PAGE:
From weather reporting to bird counting, the general public has been helping scientists for over a century to collect data and information about our natural world. These citizen scientists (or citizen naturalists) don’t need a degree and don’t need to be trained scientists – indeed, most of them would consider themselves nature enthusiasts who contribute to our understanding of wildlife and the environment by collaborating with professional scientists.
This type of crowd-sourcing has been instrumental in helping scientists to monitor and understand our changing climate. Technology has especially helped to facilitate this process in recent years; GPS units, phones, digital photography and the internet all make public participation in science faster, more accurate, and more widespread.
Citizen scientist volunteers also benefit greatly from their role in this exchange. They engage more with the wildlife, nature and our planet, which increases their scientific literacy and awareness of critical conservation issues.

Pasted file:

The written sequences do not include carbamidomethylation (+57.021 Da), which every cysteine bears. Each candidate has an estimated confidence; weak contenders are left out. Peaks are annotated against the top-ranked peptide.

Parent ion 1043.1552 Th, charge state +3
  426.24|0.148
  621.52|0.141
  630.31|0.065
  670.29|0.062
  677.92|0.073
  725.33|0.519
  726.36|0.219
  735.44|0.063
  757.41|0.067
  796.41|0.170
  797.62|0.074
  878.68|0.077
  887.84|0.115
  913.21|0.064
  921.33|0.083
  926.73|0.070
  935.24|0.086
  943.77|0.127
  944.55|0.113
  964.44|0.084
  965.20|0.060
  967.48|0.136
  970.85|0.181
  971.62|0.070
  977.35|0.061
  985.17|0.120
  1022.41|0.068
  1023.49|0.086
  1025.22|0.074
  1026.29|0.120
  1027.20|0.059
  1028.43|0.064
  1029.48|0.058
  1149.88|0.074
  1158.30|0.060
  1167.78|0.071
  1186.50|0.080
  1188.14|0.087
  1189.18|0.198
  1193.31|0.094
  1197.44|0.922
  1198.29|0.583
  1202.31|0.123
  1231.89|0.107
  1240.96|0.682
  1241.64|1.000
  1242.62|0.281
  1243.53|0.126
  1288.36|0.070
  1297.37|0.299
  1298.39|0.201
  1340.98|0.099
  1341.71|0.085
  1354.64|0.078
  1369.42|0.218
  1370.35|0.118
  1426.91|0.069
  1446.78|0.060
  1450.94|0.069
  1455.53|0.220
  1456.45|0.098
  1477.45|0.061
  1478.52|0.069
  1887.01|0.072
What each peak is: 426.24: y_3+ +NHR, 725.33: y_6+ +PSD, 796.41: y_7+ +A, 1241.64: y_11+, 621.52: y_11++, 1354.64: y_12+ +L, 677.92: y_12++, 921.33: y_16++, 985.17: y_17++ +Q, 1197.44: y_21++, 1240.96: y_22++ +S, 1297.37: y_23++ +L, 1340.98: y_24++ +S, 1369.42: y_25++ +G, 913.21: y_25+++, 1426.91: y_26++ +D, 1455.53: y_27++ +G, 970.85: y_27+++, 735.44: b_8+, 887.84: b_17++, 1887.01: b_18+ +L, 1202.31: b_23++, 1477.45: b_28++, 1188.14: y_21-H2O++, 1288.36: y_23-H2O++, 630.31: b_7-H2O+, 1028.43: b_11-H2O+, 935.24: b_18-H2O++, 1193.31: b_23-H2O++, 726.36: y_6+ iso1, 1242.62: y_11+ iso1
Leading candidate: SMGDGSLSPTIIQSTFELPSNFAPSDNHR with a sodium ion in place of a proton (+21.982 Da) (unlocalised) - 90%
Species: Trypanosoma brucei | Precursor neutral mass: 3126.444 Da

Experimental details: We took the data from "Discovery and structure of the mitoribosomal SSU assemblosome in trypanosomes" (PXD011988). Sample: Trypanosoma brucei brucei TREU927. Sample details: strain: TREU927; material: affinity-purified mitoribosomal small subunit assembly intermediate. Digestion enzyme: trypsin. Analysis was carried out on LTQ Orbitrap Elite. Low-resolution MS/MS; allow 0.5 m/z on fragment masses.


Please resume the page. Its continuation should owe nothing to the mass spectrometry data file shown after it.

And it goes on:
To learn more about citizen science at the Smithsonian Conservation Biology Institute (SCBI), click the button below.
VWL and Citizen Science
Since 2009, Virginia Working Landscapes has worked with and trained dozens of citizen scientists to help conduct our Grassland Biodiversity Surveys. During the survey season, the citizen scientist volunteers visit our survey sites where they identify and count different plant, bird, and pollinator species; these data help us to understand how agricultural and land management practices effect biodiversity in grasslands across the region.
To learn about citizen science opportunities with VWL, click the button below.